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Lions Roar : September 2008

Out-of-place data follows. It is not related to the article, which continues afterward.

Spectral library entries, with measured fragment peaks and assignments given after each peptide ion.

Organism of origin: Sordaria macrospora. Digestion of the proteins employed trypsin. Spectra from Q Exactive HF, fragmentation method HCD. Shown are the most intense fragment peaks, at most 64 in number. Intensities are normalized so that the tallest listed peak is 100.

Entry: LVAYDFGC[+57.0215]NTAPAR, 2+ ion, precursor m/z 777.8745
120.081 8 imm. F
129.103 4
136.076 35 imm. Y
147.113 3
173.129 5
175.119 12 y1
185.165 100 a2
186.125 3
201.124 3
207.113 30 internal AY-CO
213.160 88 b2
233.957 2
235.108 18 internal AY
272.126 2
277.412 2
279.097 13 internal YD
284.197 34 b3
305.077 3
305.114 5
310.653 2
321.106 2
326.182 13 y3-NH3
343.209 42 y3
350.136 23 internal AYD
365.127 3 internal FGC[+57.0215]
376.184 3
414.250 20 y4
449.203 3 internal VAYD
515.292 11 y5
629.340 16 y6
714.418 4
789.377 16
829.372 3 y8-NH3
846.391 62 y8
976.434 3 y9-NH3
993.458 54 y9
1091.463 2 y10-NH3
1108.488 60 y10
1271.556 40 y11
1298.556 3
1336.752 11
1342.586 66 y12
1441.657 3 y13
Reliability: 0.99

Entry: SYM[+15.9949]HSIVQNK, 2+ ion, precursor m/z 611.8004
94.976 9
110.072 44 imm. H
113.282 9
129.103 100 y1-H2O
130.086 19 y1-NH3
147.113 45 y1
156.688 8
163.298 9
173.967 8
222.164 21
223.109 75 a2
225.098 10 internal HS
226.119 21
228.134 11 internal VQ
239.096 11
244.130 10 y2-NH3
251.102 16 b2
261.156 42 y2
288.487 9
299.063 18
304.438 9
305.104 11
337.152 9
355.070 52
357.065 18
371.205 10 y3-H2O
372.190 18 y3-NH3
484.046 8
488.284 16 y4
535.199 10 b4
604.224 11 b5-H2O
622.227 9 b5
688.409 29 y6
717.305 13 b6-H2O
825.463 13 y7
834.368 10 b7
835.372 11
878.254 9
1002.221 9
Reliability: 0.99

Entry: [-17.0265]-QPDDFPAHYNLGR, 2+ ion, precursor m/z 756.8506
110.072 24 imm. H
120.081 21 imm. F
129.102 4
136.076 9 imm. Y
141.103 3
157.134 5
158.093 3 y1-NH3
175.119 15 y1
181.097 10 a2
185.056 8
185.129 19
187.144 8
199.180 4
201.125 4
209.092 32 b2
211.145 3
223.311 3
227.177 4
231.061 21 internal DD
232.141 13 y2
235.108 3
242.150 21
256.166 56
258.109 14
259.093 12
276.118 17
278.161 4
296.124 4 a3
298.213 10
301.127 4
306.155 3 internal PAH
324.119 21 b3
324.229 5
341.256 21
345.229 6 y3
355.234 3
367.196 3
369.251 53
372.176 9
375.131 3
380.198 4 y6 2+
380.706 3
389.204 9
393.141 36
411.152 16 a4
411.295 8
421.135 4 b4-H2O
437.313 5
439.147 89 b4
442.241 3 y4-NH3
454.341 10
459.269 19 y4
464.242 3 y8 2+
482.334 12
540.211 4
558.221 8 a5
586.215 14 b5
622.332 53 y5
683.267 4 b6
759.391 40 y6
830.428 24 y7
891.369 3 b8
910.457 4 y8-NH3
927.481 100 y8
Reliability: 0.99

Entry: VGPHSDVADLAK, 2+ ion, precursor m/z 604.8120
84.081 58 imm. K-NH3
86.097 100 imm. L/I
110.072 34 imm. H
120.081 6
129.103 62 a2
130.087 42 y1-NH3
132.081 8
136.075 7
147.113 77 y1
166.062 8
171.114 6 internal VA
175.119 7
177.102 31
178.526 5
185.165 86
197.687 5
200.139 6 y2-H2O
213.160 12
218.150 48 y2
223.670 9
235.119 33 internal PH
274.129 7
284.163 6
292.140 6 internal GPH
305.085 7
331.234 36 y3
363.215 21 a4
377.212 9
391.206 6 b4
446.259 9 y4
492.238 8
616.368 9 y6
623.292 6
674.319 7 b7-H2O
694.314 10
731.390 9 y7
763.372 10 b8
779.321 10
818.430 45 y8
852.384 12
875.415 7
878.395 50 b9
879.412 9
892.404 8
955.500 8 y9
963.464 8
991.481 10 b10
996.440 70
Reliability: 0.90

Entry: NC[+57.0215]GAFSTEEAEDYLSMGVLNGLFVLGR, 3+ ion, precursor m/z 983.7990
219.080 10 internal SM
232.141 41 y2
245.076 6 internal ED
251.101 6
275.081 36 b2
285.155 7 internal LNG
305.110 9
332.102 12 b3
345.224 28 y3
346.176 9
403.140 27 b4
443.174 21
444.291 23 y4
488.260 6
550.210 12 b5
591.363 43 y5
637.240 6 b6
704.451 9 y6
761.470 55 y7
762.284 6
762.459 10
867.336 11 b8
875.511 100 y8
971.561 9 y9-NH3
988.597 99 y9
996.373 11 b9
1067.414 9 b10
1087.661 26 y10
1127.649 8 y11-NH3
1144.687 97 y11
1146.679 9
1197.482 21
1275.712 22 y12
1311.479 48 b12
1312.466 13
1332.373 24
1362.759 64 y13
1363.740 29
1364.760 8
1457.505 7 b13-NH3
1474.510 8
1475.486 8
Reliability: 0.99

SHAMBHALA SUN SEPTEMBER 2008 69 When you are working, it’s so easy to become consumed, particularly by computers. They have a way of hypnotizing you, but you could have a timer on your computer that reminds you to cre- ate a gap. No matter how engrossing your work is, no matter how much it is sweeping you up, just keep pausing, keep allowing for a gap. When you get hooked by your habit patterns, don’t see it as a big problem; allow for a gap. When you are completely wound up about something and you pause, your natural intelli- gence clicks in and you have a sense of the right thing to do. This is part of the magic: our own natural intelligence is always there to inform us, as long as we allow a gap. As long as we are on automatic pilot, dictated to by our minds and our emotions, there is no intelligence. It is a rat race. Whether we are at a retreat center or on Wall Street, it becomes the busiest, most en- tangled place in the world. Pause, connect with the immediacy of your experience, connect with the blessings; liberate yourself from the cocoon of self-involvement, talking to yourself all of the time, completely obsessing. Allow a gap, gap, gap. Just do it over and over and over; allow yourself the space to realize where you are. Realize how big your mind is; realize how big the space is, that it has never gone away, but that you have been ignoring it. Find a way to slow down. Find a way to relax. Find a way to relax your mind and do it often, very, very often, throughout the day continuously, not just when you are hooked but all the time. At its root, being caught up in discursive thought, continually self-involved with discursive plans, worries, and so forth, is attachment to ourselves. It is the surface manifestation of ego-clinging. So, what is the most important thing to do with each day? With each morn- ing, each afternoon, each evening? It is to leave a gap. It doesn’t matter whether you are practicing meditation or working, there is an underlying continuity. These gaps, these punctuations, are like poking holes in the clouds, poking holes in the cocoon. And these gaps can extend so that they can permeate your entire life, so that the continuity is no longer the continuity of discursive thought but rather one continual gap. But before we get carried away by the idea of continual gap, let’s be realistic about where we actually are. We must first remind ourselves what the most important thing is. Then we have to learn how to balance that with the fact that we have jobs to do, which can cause us to become submerged in the de- tails of our lives and caught in the cocoon of our patterns all day long. So find ways to create the gap frequently, often, continuously. In that way, you allow yourself the space to connect with the sky and the ocean and the birds and the land and with the blessing of the sacred world. Give yourself the chance to come out of your cocoon. ♦ This teaching is based on a talk given to the monks and nuns of Gampo Abbey in Cape Breton, Nova Sco- tia, where Pema Chödrön is resident acharya (senior teacher). It has been adapted for a lay audience. Pause practice can transform each day of your life. It creates an open doorway to the sacredness, stillness, and magic of the place in which you find yourself. SEPT 64-69.indd 69 SEPT 64-69.indd 69 7/3/08 1:32:47 PM 7/3/08 1:32:47 PM